The Beauty of Columbines
Columbines are a delightful addition to the perennial garden. Forming an upright plant with fine lacy foliage, this plant is a favourite of many gardeners. Columbines bloom for many weeks in late May and early June. They have very interesting and highly decorated blooms. Whether they are purple, white, red, or yellow in colour, many columbine blooms resemble fancy bonnets. Columbines are perfect for an informal, woodland or cottage-style garden where it does not matter if plants change their location or self-seed thereby introducing a brand new colour. Even the name seems to fit a more natural garden style. The word columbine comes from Latin meaning dove. Earlier gardeners thought that columbine flowers resembled a cluster of doves.
Columbines are well loved because they are so easy to grow. Just give them a slightly well drained, sandy (or gravely) site and they will be happy. They are even adaptable to different soil pH and can tolerate anything from slightly alkaline to slightly acidic. A garden location that has full sun is best for lots of blooms but partial shade will also suit them.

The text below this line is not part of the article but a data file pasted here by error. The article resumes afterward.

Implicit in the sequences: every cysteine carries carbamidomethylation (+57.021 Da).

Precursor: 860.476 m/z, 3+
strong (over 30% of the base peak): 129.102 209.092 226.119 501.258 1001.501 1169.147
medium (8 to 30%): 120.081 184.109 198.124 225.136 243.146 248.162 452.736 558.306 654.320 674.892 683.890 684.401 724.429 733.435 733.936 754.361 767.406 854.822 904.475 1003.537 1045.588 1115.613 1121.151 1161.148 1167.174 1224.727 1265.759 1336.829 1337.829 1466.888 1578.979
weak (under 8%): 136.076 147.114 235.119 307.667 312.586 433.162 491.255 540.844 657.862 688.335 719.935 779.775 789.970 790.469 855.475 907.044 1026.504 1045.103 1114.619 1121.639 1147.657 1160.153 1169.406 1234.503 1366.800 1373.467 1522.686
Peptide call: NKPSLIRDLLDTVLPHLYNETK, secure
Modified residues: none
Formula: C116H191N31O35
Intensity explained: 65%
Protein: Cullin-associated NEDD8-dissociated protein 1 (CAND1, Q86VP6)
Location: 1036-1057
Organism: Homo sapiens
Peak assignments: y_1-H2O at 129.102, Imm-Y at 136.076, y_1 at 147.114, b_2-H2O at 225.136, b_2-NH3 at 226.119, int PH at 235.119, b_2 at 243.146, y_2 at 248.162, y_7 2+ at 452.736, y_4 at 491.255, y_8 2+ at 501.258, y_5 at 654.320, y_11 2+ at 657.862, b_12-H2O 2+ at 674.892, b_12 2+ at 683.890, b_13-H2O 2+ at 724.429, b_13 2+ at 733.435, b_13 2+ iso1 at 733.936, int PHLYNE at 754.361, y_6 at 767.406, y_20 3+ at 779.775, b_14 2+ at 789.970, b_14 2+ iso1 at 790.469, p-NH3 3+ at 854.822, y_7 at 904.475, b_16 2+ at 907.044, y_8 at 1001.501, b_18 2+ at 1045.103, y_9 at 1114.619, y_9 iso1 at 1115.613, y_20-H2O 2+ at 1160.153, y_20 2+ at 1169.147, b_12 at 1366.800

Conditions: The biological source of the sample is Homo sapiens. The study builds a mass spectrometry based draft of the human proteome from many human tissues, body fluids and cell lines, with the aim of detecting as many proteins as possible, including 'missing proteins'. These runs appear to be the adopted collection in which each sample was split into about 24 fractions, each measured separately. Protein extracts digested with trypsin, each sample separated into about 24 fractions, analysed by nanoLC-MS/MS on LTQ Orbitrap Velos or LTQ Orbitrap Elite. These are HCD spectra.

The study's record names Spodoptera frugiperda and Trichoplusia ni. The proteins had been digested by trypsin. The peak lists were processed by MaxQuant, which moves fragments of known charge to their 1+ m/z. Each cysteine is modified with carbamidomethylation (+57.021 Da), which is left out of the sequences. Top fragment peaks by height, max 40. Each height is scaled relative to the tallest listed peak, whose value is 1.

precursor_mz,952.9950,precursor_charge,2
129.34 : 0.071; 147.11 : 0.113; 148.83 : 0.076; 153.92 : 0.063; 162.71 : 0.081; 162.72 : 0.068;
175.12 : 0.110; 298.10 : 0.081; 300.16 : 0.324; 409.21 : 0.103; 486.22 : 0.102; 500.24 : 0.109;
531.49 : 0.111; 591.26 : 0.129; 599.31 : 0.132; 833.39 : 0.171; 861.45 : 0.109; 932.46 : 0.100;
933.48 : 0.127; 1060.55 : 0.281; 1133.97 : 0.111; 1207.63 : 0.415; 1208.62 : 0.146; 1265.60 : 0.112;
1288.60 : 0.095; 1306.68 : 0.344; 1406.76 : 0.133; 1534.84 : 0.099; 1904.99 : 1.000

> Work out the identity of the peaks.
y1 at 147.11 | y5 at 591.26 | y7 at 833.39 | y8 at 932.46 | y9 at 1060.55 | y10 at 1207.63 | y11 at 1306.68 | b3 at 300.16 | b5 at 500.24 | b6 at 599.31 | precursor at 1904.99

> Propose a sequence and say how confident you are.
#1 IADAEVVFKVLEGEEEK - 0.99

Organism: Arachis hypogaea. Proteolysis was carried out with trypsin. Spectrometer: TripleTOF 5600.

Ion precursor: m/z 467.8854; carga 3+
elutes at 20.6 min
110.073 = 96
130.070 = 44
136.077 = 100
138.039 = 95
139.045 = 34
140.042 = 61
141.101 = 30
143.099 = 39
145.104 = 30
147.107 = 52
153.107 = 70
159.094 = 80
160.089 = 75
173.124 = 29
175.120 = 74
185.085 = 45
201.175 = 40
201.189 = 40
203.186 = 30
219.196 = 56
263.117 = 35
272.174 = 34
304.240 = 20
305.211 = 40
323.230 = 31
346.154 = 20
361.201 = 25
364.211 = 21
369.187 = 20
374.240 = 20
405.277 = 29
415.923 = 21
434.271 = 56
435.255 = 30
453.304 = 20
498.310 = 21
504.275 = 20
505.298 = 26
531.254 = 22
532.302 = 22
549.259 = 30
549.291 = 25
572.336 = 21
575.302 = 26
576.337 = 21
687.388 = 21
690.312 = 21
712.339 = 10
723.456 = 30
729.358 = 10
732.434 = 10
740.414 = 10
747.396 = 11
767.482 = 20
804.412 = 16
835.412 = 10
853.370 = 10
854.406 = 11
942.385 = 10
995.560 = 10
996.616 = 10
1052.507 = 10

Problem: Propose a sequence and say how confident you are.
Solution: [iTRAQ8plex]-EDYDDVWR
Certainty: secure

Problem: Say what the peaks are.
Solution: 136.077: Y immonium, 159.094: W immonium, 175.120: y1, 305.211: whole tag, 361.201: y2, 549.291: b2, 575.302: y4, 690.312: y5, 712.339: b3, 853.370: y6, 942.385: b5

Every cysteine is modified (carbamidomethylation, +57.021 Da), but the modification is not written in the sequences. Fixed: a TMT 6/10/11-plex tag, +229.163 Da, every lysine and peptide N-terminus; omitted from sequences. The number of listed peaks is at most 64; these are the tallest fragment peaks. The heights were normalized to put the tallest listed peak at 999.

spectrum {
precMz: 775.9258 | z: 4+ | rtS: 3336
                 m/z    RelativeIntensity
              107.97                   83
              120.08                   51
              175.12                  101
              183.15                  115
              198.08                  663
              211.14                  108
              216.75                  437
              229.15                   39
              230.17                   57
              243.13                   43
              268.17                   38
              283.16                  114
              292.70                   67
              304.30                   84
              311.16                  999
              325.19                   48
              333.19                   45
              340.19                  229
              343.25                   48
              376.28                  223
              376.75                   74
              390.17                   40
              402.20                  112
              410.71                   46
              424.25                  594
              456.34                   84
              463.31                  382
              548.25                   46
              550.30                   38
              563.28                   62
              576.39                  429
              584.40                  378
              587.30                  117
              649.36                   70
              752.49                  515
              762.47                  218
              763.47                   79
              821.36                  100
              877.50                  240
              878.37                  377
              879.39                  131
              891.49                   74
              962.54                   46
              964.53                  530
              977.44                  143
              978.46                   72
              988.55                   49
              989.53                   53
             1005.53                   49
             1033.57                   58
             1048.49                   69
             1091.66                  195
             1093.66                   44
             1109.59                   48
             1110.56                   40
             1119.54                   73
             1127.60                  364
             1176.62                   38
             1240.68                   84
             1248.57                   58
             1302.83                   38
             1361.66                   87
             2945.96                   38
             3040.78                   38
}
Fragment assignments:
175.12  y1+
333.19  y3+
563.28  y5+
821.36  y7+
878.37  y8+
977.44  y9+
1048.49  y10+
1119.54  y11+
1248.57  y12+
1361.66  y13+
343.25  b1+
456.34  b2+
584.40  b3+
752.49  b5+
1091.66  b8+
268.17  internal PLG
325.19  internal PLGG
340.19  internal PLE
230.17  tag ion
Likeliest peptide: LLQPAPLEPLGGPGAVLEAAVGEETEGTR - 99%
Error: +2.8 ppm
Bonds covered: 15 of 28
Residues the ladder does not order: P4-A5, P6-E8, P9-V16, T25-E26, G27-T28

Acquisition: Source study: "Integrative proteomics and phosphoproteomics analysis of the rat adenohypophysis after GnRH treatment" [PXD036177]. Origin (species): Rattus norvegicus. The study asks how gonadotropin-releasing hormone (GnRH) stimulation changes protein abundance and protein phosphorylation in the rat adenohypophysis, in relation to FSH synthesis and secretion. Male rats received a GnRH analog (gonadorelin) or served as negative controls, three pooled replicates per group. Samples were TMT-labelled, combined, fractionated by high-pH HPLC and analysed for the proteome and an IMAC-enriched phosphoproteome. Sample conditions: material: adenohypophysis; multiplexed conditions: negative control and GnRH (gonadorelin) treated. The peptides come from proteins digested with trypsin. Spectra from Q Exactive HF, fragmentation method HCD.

The flowers of columbines are very distinctive with their bell-shape and varying spur lengths. Many colour variations of yellow, purple, white, pink, orange, and red can be found among the group. For some of these colours, both single and double blooms are available. Interestingly, long-spurred flowers orient their blooms upward while short-spurred types are nodding (facing down). Columbine flowers are actually made of two parts. The sepals are the outer structures that flare out at the open end. These sepals are usually brightly coloured. The real petals (there are five) are the inner flower structures. These extend upwards and end in the nectar spurs. The attractive, but often scent-less columbine flowers bloom for 2-4 weeks in early summer. To prolong this blooming time and prevent self-seeding, remove the spent flowers.
There are many types of columbines native to Europe, North America and Asia. Alpine types from the Rockies are great for the rock garden because they only grow to 10 cm tall. Our native columbine with its scarlet flowers grows to reach 60 cm and the new hybrid columbines are dramatic in the middle of the perennial garden at 1 metre tall.
One of the most beloved of our native wildflowers is the wild Canada columbine. These are the delicate orange-red and lemon-yellow blooming plants found along the sunny edges of woods. Other common names for this plant include meeting-houses, or honeysuckle. Botanically, it is called Aquilegia canadensis and can be found growing from Eastern Canada to Florida and also in New Mexico. Fern-like dark green leaves are at the base of the plant while downward-facing blooms with medium spurs are at the top. This plant is tolerant of full sun if there’s plenty of moisture. It is also tolerant of excessive heat if some shade is provided. Hummingbirds love these flowers because of their long nectar spurs. This is one of the few columbines that will come true to seed every year.